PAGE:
30 July 2003
One more for the Mystery Train
Sam Phillips, somewhere around the 1950 opening of his Memphis Recording Service, mused:
If I could find a white man who had the Negro sound and Negro feel, I could make a billion dollars.
Well, maybe not a billion he sold Elvis Presley's contract to RCA Victor for what now seems a piddling $35,000 but Sam's influence on early rock and its country cousin is incalculable. One candidate for "first rock and roll record", "Rocket 88" by Jackie Brenston and his Rhythm Kings (that is, with Ike Turner and his band), was recorded by Sam in 1951 and leased to the Chess label; Sun Records, Sam's own record company, was the first major stop, not just for Elvis, but for Roy Orbison, Johnny Cash, Jerry Lee Lewis and Carl Perkins as well. And Sam's original studio gear, from which he coaxed a sound still renowned for its liquidity, is now on exhibit at the Rock and Roll Hall of Fame and Museum in Cleveland. Sam himself was inducted in 1986, and was admitted into Nashville's Country Music Hall of Fame in 2001.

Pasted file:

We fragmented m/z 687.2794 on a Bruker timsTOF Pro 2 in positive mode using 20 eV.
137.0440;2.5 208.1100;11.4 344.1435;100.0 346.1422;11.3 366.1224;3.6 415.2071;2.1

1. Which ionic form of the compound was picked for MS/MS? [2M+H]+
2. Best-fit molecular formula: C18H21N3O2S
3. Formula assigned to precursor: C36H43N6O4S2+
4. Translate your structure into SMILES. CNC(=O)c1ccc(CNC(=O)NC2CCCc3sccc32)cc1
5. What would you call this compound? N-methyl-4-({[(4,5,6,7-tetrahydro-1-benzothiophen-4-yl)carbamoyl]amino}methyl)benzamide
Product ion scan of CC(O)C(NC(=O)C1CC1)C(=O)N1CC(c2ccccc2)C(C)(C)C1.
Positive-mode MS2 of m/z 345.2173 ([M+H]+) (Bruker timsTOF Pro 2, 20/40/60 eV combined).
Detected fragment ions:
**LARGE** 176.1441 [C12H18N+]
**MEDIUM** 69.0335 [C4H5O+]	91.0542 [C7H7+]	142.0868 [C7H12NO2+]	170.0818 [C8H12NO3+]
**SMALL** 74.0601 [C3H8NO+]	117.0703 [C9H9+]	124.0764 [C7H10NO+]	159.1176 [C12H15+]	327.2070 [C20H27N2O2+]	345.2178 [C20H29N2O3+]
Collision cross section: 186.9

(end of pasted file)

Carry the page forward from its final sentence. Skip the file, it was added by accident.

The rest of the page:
The runout groove came for Sam Phillips today in Memphis. He was eighty years old. And while he didn't wind up with a billion dollars, he did earn many millions, and not just from his recordings either. Sam, as it happens, had taken some of his Sun receipts and invested early on in another Memphis institution that's going strong today: Holiday Inn.
A tribute? Play any Sun 45. Or let John Sebastian wax lyrical about some of those Nashville cats:
Well, I was just thirteen, you might say I was a musical proverbial knee-high
When I heard a couple new-soundin' tunes on the tubes and they blasted me sky-high
And the record man said every one was a yellow Sun record from Nashville
And up North here ain't nobody buys them, and I said "But I will"
And I did, and so did you. And that puts us in pretty good company, alongside those 1352 guitar pickers.